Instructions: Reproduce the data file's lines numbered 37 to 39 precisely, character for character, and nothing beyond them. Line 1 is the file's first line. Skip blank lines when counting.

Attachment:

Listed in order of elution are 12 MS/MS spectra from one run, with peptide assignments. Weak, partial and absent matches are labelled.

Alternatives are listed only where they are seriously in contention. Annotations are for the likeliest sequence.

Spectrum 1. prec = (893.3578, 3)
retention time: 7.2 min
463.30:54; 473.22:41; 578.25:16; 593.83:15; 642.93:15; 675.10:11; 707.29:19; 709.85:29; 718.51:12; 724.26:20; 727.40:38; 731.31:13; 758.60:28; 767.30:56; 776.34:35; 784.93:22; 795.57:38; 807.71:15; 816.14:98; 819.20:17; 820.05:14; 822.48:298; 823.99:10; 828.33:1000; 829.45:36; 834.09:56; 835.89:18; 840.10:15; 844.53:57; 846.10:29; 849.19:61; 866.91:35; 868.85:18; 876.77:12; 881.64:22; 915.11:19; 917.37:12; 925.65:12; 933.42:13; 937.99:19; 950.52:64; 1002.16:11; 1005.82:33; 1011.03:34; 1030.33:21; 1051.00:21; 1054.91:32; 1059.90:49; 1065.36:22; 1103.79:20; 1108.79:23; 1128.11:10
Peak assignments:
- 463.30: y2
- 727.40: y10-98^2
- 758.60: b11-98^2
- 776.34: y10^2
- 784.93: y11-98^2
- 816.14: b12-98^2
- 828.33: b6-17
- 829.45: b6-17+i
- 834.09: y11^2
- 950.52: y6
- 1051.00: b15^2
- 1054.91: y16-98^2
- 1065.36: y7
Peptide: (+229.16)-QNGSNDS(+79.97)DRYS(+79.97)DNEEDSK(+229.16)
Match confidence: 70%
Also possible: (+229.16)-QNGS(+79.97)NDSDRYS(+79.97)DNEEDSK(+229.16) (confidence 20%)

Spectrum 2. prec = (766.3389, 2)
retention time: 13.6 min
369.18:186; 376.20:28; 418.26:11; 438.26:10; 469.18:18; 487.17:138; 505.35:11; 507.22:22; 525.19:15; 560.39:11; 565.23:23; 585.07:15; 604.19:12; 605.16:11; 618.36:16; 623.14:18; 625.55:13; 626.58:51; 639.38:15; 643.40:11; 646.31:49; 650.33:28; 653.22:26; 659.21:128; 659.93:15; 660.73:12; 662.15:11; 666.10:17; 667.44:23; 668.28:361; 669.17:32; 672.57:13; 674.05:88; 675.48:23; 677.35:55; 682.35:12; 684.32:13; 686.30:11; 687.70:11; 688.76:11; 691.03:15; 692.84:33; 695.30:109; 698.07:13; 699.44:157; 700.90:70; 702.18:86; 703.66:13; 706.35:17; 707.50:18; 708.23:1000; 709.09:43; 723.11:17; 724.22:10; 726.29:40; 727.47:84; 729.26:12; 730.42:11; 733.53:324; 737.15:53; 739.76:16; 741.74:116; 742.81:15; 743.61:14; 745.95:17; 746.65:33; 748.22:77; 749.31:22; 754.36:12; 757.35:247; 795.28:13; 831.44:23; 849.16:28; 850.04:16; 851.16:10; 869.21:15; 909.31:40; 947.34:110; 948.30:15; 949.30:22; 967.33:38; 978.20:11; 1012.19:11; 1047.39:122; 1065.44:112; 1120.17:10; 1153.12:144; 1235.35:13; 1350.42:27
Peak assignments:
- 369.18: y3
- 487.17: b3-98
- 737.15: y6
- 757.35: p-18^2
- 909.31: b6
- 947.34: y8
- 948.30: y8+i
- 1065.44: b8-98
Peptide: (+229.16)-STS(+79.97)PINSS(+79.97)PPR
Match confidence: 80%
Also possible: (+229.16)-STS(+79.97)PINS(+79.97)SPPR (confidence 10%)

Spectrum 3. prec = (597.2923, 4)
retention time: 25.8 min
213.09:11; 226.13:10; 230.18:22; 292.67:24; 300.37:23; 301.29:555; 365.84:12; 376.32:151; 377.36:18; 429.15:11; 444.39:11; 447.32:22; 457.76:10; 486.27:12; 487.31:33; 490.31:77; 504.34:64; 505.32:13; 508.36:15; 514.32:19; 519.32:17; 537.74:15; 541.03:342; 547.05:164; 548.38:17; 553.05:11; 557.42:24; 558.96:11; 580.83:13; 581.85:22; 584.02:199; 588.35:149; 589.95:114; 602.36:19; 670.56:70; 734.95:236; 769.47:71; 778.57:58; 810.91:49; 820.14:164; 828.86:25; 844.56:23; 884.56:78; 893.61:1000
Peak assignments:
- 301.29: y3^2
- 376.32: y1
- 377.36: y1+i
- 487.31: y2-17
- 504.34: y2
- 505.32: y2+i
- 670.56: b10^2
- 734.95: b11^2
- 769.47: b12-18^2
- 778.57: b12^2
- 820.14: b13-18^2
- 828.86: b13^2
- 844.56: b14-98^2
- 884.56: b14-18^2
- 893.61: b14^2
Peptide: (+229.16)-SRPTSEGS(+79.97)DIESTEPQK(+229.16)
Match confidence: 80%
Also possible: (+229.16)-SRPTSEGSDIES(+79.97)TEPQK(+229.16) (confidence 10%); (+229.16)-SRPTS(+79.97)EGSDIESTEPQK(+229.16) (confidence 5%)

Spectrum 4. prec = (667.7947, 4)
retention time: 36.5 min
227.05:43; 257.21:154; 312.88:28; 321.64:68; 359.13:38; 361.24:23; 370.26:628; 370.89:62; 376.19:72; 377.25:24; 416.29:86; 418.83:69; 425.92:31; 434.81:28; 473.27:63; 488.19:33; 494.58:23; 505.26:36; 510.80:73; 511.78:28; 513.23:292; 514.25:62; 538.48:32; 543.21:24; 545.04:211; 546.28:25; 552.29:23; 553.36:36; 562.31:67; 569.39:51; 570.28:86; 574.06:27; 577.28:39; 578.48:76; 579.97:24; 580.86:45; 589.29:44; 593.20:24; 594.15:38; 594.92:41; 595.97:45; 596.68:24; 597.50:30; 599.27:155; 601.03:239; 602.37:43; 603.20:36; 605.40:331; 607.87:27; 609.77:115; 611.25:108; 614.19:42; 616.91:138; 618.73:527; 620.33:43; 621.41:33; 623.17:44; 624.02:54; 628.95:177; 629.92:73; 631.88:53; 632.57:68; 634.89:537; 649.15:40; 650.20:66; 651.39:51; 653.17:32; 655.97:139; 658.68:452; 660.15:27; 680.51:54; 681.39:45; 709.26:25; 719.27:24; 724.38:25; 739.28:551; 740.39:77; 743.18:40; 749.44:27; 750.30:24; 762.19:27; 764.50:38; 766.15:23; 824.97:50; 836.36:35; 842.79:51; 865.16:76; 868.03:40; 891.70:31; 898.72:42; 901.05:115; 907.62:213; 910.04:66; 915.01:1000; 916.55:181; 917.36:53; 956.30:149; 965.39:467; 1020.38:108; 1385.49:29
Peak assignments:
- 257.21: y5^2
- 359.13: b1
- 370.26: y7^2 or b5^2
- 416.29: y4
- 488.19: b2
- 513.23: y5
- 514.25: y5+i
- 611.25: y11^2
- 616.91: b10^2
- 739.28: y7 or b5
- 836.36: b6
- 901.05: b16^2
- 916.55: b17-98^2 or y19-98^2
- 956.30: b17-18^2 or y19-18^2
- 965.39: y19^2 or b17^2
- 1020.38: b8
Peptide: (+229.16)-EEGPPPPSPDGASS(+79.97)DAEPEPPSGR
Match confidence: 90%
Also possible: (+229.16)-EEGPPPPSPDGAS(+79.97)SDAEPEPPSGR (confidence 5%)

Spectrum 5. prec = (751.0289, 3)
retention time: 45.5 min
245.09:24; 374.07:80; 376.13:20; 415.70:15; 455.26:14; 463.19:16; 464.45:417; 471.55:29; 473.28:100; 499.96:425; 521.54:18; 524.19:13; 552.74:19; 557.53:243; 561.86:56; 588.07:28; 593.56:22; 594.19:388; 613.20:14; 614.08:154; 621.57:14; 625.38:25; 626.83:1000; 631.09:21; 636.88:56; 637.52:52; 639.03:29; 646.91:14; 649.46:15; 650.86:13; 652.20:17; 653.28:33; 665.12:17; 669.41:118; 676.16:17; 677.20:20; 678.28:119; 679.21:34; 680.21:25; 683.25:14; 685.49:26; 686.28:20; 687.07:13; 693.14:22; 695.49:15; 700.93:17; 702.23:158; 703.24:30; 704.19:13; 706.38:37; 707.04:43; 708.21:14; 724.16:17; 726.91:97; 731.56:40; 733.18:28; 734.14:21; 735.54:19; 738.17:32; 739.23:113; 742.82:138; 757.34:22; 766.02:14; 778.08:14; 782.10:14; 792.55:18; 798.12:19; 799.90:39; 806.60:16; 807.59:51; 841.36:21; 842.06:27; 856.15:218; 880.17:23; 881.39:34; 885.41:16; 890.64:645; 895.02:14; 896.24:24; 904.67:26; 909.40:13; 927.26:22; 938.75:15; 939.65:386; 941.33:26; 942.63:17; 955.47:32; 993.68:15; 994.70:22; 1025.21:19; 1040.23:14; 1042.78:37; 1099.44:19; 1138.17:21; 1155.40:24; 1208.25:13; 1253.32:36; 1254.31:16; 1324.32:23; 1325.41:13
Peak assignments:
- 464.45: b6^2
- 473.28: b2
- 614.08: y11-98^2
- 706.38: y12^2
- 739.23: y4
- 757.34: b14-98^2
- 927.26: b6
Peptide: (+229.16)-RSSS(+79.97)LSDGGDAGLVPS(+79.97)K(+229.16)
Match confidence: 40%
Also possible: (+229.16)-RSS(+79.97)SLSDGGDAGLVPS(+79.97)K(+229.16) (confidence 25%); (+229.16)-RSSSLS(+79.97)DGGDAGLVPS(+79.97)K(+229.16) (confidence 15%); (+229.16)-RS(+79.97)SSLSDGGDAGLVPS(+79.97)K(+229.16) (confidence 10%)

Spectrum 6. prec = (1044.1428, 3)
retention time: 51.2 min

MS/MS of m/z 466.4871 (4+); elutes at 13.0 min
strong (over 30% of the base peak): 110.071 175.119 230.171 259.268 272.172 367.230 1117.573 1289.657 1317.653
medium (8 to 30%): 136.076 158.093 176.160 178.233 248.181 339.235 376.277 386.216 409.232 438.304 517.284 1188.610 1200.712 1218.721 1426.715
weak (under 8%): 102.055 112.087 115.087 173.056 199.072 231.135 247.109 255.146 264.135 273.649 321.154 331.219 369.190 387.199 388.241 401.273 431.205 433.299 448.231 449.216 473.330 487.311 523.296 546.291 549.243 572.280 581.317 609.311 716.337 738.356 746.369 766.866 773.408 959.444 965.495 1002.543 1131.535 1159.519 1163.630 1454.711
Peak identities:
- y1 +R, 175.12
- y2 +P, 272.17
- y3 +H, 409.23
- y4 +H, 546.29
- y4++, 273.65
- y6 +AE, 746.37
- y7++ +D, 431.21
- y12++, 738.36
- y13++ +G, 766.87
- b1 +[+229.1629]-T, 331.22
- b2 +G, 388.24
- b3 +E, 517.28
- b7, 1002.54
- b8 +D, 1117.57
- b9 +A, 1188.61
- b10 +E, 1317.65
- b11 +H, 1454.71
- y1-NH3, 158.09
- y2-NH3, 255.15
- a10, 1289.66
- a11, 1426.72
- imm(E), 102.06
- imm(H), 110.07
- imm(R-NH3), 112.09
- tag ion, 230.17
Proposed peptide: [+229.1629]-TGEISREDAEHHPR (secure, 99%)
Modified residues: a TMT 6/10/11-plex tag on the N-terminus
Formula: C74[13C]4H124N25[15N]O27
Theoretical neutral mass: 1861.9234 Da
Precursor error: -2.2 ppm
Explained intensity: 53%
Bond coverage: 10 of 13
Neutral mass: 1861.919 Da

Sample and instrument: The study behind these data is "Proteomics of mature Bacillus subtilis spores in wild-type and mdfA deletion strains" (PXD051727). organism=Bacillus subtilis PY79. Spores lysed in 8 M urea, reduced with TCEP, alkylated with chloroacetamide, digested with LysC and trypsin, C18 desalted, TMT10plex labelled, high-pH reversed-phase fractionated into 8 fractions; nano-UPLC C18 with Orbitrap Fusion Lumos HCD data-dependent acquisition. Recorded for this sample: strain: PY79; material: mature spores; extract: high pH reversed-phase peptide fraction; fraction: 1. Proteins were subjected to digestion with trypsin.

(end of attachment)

Also possible: (+229.16)-STS(+79.97)PINS(+79.97)SPPR (confidence 10%)

Spectrum 3. prec = (597.2923, 4)
retention time: 25.8 min